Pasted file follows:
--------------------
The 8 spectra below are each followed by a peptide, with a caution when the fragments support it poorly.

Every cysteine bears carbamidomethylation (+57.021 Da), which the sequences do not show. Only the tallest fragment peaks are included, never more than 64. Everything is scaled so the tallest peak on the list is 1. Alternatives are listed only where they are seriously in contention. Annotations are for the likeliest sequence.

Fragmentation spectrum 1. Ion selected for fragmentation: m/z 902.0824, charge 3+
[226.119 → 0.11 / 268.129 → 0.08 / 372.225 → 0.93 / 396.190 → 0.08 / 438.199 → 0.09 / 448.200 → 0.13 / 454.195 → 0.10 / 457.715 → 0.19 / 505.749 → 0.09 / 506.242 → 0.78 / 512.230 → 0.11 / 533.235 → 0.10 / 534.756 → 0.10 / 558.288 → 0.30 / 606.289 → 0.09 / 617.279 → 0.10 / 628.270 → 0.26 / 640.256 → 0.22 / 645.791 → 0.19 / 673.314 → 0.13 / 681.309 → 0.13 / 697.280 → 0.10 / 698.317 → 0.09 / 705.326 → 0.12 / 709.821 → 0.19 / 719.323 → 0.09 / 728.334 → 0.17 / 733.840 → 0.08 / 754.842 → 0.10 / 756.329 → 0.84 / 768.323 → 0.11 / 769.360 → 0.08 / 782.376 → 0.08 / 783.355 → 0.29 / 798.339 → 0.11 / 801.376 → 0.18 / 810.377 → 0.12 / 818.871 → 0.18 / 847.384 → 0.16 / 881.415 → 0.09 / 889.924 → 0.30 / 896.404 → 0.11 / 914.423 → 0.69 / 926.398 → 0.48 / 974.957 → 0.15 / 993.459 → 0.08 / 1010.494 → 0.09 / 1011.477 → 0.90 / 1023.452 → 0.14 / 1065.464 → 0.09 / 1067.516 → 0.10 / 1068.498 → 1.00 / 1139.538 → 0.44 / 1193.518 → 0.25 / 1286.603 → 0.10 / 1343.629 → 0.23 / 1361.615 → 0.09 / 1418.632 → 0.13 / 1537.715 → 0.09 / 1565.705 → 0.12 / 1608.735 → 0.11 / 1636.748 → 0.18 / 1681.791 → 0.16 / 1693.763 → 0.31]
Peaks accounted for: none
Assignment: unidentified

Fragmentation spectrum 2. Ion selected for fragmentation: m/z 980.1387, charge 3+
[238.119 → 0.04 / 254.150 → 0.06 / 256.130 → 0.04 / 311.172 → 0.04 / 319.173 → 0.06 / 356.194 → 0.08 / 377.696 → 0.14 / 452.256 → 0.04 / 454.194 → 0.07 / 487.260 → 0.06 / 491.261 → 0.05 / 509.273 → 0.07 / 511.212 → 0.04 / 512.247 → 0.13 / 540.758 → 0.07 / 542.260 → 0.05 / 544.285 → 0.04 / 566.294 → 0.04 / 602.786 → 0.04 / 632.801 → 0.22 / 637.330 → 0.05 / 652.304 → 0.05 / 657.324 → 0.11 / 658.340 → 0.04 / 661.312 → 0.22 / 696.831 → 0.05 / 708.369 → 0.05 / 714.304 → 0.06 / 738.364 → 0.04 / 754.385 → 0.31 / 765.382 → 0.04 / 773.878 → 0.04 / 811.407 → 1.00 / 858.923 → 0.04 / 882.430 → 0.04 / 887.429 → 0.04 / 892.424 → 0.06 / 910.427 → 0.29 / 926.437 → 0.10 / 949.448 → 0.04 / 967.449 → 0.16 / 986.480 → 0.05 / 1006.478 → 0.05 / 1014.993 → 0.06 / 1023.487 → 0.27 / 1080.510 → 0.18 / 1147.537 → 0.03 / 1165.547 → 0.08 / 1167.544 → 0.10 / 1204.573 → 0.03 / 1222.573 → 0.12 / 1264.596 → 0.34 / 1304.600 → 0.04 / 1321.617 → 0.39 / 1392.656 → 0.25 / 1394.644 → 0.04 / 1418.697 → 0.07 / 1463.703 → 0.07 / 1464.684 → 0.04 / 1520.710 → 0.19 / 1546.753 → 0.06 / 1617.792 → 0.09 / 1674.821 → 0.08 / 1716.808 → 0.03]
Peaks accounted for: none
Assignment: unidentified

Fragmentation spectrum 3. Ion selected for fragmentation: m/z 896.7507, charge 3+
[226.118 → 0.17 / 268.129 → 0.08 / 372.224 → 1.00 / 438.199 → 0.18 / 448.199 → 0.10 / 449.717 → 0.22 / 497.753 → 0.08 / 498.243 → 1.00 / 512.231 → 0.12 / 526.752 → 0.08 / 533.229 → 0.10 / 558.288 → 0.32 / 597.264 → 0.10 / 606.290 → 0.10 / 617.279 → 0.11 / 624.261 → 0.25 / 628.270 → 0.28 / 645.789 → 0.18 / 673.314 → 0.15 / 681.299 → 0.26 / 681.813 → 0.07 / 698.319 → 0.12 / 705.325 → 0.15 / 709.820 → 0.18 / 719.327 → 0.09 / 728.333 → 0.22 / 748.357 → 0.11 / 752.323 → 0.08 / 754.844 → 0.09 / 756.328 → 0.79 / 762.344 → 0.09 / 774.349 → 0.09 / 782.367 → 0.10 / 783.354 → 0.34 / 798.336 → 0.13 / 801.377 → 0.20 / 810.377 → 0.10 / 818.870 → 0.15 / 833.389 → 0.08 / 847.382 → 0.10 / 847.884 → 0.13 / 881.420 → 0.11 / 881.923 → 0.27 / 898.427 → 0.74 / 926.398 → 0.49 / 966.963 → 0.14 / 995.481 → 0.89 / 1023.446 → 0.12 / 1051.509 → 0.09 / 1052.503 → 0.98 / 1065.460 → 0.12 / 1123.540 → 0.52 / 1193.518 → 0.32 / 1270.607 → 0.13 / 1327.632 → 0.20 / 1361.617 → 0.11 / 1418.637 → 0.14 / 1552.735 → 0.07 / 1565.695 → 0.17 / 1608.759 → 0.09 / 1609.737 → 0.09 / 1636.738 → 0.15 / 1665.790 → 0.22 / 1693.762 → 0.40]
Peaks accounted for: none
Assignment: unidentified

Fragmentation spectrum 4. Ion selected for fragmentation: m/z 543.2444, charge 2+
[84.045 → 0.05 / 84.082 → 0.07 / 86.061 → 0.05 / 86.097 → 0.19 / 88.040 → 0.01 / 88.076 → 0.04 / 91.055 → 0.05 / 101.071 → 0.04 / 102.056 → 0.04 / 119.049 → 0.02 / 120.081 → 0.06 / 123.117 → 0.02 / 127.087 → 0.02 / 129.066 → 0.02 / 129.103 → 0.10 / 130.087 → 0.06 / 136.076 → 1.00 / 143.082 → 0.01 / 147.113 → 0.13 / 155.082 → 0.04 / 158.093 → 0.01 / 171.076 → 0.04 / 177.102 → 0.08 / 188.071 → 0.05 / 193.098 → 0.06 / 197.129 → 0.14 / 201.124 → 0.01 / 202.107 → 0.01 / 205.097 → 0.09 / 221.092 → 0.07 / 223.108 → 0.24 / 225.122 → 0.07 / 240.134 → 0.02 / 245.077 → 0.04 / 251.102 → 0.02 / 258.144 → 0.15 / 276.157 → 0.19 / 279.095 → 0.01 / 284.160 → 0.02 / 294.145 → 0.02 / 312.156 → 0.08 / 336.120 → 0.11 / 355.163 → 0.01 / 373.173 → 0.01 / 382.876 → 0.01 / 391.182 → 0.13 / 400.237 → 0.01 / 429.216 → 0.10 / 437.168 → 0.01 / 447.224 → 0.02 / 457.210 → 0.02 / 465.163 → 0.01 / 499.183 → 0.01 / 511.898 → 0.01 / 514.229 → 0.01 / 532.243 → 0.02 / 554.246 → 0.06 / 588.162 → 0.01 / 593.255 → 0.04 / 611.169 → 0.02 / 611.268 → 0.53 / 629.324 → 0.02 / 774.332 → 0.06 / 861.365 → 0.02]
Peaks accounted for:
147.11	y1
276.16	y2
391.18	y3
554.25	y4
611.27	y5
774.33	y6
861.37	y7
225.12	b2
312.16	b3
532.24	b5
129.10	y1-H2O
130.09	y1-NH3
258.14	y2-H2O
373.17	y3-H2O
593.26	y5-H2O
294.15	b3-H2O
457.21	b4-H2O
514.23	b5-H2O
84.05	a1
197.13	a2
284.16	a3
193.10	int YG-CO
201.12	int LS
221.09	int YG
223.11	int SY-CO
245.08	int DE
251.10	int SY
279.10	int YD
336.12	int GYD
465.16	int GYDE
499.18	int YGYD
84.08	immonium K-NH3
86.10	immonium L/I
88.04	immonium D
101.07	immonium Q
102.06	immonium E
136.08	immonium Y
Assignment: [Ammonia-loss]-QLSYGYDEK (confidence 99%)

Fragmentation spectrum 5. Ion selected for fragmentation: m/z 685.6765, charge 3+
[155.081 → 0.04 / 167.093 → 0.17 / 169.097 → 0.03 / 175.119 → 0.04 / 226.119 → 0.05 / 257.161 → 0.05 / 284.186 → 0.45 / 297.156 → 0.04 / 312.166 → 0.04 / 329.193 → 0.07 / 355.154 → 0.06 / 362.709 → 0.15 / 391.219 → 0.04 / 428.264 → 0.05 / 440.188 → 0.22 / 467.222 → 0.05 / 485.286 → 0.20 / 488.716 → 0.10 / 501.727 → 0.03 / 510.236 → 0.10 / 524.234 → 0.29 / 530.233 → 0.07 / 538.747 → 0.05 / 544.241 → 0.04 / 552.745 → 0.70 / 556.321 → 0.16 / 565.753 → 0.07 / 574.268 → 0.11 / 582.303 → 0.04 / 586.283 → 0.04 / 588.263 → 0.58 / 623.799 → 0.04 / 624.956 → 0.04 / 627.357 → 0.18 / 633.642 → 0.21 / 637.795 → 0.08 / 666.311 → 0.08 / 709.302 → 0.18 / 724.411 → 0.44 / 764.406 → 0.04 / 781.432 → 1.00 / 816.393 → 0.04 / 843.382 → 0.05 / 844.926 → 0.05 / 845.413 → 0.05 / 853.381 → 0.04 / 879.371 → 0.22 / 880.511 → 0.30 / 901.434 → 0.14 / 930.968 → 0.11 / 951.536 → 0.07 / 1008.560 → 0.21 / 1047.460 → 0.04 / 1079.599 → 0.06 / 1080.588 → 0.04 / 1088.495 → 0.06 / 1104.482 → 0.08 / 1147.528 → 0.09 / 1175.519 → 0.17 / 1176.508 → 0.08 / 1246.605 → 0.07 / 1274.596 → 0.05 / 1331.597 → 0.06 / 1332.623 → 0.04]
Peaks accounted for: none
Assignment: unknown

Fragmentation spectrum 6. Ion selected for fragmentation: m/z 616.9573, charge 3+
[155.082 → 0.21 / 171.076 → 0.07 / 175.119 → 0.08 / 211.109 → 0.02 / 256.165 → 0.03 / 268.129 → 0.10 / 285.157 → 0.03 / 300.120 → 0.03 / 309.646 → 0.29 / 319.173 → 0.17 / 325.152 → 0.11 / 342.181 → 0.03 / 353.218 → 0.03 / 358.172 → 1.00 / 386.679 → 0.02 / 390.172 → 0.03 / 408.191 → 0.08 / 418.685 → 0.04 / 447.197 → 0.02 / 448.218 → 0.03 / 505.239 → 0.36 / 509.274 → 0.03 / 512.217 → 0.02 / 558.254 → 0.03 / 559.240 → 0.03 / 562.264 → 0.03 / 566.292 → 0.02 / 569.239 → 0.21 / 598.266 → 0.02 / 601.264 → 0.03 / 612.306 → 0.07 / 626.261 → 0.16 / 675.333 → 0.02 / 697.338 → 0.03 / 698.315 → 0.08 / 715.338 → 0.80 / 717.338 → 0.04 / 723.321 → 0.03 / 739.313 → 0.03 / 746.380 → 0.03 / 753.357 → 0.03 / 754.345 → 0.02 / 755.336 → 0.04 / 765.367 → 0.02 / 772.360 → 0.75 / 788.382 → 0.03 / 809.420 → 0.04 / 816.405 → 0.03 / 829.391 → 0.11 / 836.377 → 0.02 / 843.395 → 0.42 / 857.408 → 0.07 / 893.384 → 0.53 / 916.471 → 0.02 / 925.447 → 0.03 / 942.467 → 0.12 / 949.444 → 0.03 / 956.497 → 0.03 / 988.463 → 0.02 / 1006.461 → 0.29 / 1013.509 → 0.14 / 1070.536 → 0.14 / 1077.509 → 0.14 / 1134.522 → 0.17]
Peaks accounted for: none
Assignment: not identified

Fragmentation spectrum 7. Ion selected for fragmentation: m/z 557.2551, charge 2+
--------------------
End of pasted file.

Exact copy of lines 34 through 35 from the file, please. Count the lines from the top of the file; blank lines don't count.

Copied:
457.21	b4-H2O
514.23	b5-H2O